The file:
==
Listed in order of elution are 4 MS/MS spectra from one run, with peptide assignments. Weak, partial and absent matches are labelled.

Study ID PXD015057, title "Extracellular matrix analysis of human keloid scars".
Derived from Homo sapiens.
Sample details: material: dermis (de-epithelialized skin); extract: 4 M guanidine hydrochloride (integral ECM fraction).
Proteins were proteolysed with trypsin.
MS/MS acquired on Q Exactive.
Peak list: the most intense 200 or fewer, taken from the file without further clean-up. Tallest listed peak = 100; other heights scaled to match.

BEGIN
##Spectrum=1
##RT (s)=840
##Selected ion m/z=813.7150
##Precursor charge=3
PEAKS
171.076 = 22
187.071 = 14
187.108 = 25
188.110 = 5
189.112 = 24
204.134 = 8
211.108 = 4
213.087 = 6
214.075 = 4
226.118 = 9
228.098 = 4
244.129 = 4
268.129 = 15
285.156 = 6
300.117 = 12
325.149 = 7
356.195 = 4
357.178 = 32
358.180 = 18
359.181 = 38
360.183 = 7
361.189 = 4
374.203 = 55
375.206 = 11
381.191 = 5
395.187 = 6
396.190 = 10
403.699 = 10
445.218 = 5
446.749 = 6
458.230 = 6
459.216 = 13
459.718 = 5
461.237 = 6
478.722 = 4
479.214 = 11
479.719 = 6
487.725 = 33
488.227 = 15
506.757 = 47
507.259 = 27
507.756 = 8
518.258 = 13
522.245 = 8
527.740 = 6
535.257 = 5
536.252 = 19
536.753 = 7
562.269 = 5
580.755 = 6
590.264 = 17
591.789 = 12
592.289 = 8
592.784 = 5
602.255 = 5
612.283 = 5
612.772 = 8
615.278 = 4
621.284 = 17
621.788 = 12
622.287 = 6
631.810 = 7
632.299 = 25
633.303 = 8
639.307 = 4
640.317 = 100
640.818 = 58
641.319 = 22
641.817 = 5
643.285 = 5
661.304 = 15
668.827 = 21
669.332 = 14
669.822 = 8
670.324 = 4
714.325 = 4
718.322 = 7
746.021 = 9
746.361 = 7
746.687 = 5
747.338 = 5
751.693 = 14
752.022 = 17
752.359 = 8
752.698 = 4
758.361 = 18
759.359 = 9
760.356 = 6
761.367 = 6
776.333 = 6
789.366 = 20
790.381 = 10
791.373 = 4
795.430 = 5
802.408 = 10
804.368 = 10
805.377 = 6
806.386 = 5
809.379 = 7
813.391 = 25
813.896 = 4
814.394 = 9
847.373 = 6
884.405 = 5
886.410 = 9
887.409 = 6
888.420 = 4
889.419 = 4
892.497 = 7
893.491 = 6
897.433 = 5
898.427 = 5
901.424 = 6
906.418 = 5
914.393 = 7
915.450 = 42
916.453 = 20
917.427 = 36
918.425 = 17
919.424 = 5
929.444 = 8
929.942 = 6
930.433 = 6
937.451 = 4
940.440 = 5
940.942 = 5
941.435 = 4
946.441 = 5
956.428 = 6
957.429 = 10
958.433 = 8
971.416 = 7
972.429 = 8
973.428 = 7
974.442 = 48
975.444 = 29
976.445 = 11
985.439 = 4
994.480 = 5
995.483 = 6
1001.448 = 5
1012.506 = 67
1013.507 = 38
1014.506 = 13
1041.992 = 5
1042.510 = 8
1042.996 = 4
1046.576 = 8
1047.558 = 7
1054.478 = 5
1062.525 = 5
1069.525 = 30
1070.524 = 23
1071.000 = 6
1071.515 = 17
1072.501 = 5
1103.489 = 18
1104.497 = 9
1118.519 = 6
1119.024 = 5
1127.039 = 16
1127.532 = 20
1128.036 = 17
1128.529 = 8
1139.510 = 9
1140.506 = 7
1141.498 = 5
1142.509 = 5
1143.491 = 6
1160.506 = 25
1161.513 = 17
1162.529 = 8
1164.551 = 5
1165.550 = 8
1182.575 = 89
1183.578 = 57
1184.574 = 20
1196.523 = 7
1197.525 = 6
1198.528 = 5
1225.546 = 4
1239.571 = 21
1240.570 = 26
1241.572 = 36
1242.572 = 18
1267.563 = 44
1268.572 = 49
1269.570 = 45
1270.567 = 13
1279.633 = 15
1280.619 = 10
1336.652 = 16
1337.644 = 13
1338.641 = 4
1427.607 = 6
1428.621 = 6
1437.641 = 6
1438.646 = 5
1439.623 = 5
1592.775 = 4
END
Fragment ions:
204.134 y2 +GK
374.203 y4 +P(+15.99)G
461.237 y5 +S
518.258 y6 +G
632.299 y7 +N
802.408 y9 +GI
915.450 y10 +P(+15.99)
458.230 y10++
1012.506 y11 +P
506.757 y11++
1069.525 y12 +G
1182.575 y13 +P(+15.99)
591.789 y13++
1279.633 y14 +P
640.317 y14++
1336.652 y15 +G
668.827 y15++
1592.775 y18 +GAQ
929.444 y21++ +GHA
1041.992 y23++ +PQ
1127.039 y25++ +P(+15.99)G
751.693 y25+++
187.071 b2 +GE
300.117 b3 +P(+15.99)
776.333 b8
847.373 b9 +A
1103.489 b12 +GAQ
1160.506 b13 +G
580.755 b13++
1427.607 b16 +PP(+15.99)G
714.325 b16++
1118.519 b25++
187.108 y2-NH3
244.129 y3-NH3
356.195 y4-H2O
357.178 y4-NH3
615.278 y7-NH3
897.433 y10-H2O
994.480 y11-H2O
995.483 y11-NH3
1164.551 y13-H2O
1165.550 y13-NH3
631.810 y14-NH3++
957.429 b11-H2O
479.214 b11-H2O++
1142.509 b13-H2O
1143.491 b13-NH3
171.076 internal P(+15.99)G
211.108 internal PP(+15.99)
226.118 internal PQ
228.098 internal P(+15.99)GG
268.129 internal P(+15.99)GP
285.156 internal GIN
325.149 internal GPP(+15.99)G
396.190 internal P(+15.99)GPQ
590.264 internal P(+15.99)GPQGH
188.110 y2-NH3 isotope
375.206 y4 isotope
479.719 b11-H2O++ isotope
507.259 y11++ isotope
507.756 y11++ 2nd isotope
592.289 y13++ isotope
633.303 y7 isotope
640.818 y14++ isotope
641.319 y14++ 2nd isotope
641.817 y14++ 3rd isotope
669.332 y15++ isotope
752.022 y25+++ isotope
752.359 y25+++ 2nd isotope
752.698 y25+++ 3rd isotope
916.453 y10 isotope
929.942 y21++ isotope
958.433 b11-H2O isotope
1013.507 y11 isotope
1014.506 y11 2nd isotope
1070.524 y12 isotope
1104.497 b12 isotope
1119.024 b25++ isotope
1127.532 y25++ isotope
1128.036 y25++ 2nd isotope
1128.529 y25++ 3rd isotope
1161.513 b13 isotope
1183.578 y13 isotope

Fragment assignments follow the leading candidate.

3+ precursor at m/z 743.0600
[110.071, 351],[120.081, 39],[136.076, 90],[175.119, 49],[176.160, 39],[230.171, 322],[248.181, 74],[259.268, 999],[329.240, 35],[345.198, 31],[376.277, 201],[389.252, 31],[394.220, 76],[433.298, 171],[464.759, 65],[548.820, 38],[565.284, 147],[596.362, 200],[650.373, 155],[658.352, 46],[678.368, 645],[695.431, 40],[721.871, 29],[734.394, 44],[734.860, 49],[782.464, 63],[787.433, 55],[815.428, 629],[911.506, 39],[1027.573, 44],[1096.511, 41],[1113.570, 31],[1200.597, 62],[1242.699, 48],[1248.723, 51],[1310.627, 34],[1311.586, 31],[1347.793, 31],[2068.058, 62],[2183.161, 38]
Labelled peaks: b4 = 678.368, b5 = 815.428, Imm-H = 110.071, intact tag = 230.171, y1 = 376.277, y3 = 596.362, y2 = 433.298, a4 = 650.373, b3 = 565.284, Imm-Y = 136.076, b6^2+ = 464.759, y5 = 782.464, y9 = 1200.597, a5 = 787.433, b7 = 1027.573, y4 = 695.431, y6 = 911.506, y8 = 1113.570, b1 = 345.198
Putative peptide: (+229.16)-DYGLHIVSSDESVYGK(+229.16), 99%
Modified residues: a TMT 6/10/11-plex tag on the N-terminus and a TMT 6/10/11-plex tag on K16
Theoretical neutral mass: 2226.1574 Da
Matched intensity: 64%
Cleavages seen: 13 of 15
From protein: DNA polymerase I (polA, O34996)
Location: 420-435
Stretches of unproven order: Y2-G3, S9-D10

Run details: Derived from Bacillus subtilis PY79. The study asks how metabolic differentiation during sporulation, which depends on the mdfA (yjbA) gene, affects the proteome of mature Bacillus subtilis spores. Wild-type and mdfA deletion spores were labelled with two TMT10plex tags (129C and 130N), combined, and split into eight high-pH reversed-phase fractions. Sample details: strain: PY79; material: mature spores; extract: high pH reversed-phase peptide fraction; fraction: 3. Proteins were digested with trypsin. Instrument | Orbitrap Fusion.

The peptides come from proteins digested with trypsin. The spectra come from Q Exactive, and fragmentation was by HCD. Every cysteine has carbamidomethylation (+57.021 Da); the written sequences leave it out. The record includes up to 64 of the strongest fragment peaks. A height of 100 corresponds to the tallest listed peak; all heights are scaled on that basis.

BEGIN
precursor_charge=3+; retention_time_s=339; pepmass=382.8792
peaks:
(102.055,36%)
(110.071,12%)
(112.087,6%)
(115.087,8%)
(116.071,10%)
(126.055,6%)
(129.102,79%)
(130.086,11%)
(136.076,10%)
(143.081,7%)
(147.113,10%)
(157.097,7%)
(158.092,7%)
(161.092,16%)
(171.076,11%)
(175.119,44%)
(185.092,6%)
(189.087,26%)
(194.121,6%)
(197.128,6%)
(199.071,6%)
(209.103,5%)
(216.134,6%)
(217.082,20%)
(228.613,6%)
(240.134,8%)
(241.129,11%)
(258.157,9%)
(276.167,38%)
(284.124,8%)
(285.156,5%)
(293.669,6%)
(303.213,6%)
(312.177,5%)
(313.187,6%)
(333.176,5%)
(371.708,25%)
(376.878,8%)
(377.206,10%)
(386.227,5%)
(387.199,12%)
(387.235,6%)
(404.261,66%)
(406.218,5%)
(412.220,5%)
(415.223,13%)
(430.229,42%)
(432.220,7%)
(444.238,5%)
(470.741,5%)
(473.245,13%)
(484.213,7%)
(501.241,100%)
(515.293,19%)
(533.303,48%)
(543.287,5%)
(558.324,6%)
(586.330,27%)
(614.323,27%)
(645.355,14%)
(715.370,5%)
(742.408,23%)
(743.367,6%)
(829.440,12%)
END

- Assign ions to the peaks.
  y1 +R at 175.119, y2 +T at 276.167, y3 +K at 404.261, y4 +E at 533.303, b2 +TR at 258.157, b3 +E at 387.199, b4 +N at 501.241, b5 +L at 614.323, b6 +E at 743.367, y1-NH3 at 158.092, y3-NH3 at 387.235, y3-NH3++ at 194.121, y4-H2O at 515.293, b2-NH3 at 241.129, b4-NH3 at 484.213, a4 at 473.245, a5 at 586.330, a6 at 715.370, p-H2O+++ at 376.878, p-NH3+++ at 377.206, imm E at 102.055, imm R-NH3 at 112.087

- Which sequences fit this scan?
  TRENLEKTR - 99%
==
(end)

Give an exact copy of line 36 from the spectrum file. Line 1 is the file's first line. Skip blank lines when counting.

374.203 = 55